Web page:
How Fossil Free Penn Is Advocating For Climate Justice 

Student climate justice activist Eliana Atienza shares how the campus organization is working to create change at the University of Pennsylvania.
Fossil Free Penn student-activists disrupted the University of Pennsylvania's homecoming football game in 2022. Photo by Joe Piette.

When Earth Day was first observed in 1970, more than 20 million Americans participated in demonstrations and events advocating for environmental change, many of which occurred at schools and universities. Today, however, Earth Day has become highly corporatized and greenwashed, with companies using it as an opportunity to sell products. That’s why many college students across the country are choosing to observe Reclaim Earth Day, which recenters the activism that was once at the heart of the environmental holiday. 

At the University of Pennsylvania, student-run environmental justice organization Fossil Free Penn is engaging in their own Reclaim Earth Day demonstration, which Eliana Atienza says is a surprise, but will be non-disruptive and center on community education. 

“We want to involve the student body and we want to hear about their thoughts on what climate justice means to them,” Atienza, an environmental studies major and a coordinator at Fossil Free Penn, told the Bucks County Beacon. “It’s also a call to action to get involved with us.”

READ: How Protests That Double as Trainings Are Growing This Fossil Fuel Divestment Campaign

According to Atienza, Reclaim Earth Day is a “powerful reminder of our collective power and influence when we choose to rally together, especially across the country.” But this action isn’t something that only happens one day a year.

Fossil Free Penn has been fighting for climate action on campus for the past decade, advocating for the university to fully divest from fossil fuels and cut ties with the fossil fuel industry. The organization is also pushing for the university to invest in renewables and include both Philadelphia residents and the Penn community in their decision-making. 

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Fossil Free Penn’s second encampment. Photo by Joe Piette.

“In the past two years, we’ve had two encampments on College Green, we stormed a homecoming football game, we released a divestment complaint, and along the way we’ve had countless rallies and petitions and press releases,” Atienza said. 

During this time, Fossil Free Penn also expanded their demands, calling on Penn to save the University City Townhomes, a low-income housing complex, and make payments in lieu of taxes to Philadelphia public schools. 

READ: Marginalized Communities Need Big Environmental Wins

“Often in conversations about climate action, or climate change and what is at stake, I think often the real gritty injustice of it all is left out,” she said, adding that many people, if not most, learn about climate change through statistics and science, which is valid but not motivating.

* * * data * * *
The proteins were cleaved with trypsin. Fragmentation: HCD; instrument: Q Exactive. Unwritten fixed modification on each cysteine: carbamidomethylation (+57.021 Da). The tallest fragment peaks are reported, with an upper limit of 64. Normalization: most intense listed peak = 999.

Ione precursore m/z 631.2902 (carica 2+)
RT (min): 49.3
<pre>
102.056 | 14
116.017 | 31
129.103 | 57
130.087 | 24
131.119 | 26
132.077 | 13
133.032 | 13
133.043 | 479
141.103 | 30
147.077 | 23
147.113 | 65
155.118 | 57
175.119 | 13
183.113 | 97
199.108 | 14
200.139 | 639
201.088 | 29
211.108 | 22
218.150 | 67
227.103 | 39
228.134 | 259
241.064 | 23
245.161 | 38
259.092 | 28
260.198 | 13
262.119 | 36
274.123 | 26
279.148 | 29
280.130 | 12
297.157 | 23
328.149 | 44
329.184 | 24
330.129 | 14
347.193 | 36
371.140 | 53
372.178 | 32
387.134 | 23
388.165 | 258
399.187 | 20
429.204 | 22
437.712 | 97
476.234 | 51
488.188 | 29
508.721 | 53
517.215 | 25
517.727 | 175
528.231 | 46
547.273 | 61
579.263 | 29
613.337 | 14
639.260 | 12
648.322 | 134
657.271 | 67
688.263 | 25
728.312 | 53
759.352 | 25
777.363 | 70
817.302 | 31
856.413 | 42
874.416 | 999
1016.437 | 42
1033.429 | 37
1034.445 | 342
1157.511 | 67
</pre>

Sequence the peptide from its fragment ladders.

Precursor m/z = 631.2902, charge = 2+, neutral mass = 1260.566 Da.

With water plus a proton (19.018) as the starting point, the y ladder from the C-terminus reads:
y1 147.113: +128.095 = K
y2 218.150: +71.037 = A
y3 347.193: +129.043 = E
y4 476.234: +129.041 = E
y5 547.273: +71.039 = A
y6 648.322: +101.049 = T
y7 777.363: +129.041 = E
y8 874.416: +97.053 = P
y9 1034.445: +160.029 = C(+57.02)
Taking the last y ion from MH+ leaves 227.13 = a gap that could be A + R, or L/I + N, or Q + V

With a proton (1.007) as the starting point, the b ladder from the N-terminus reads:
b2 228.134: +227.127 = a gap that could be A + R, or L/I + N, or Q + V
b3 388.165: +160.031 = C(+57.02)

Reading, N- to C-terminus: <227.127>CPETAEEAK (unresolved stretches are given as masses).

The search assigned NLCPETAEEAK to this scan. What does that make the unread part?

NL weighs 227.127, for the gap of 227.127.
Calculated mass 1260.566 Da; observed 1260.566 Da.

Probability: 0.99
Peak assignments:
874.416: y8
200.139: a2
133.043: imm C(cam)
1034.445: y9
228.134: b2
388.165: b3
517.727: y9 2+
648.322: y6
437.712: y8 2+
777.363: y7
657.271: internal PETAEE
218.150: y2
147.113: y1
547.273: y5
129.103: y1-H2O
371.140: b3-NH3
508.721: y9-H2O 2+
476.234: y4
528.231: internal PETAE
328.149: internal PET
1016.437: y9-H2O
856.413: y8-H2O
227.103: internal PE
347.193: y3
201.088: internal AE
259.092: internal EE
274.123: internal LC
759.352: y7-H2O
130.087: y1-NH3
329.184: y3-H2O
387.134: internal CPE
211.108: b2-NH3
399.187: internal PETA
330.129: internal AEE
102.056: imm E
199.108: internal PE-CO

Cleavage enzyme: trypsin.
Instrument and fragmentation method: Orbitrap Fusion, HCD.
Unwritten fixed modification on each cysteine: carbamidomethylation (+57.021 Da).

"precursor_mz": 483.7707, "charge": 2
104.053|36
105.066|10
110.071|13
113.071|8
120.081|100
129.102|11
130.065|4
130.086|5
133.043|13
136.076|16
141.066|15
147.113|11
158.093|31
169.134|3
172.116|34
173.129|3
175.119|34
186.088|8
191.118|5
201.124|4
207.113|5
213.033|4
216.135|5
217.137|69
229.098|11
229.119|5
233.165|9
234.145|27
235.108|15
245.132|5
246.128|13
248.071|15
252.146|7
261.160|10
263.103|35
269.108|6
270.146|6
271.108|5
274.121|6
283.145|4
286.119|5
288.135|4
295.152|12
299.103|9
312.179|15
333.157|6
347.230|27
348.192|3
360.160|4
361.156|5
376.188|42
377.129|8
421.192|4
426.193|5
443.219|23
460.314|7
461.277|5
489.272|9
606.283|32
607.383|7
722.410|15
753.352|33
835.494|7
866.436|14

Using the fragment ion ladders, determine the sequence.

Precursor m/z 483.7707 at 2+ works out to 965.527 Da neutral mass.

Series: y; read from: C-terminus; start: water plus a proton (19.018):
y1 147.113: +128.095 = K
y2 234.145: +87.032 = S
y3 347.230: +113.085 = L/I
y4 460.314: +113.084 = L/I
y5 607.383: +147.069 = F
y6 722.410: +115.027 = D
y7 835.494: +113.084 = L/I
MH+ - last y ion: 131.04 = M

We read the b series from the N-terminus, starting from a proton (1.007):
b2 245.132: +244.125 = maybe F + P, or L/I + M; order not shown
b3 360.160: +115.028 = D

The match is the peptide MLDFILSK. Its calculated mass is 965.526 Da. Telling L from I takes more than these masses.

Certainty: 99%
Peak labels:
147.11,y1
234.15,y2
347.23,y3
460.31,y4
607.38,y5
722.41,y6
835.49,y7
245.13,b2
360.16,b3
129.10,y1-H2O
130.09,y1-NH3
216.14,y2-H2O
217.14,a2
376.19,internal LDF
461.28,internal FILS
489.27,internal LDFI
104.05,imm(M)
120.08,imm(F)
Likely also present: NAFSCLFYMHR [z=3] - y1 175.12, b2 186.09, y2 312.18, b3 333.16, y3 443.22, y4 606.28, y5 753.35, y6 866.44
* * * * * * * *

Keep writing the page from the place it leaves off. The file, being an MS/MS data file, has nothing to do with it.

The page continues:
“What we try to do is highlight the human injustice of it all in the ways that climate change will disproportionately affect poor, low-income communities of color.” Atienza says this has been very effective at getting more students involved.

The university administration’s response to their demonstrations and direct action, however, has often been one of hostility. Fossil Free Penn activists have faced several disciplinary actions for their campus protests and events. In 2022, 19 students were even arrested after student activists stormed the homecoming football game.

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Celebration after some Fossil Free Penn activists were released from jail. Photo by Jesse Zhang.

During a press conference the organization held to discuss the harassment they were receiving from the university administration, two Penn administrators showed up with a decibel meter, which Atienza says doesn’t happen at other school events. “The idea was – we memorized this – if we had hit above 85 decibels, that is a disciplinary write up and that’s straight to the disciplinary office for us,” she said.

The university has also condemned Fossil Free Penn’s actions in the school newspaper, The Daily Pennsylvanian. “They have stated that our ‘conduct does nothing to advance our legitimate policy concerns.’ That’s the direct quote,” she said.

READ: Time to Move on Bold, New Clean Energy Plan for Pennsylvania

Still, Fossil Free Penn has made significant strides in their goal to get the university to divest from fossil fuels. In 2020, the University of Pennsylvania announced that it will no longer invest in coal and tar sands, which are harmful to the environment, and stopped directly investing in fossil fuel companies in 2022. In March, the university also announced that 70% of its electricity will come from solar energy. 

Atienza credits Fossil Free Penn’s activism as a contributor to these changes, but says that there is still “much more that needs to be done,” noting that the ultimate goal is complete divestment in fossil fuels, both direct and indirect.

“When we think about climate action, or at least the direness of the climate crisis, it feels so overwhelmingly hopeless. But when we circle back to Fossil Free Penn’s experience, it gives me a lot of power to think about how the demands that had once been viewed as completely radical have been accepted and acted upon,” she said. “I think the progress that Penn is making is slow, but still progress and significant in some aspects, and is proof that what we are doing – our collective action and our organizing – is working.”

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Catherine Caruso

Catherine Caruso is a Pennsylvania-based freelance writer with a focus on culture, politics, education, and LGBTQ rights.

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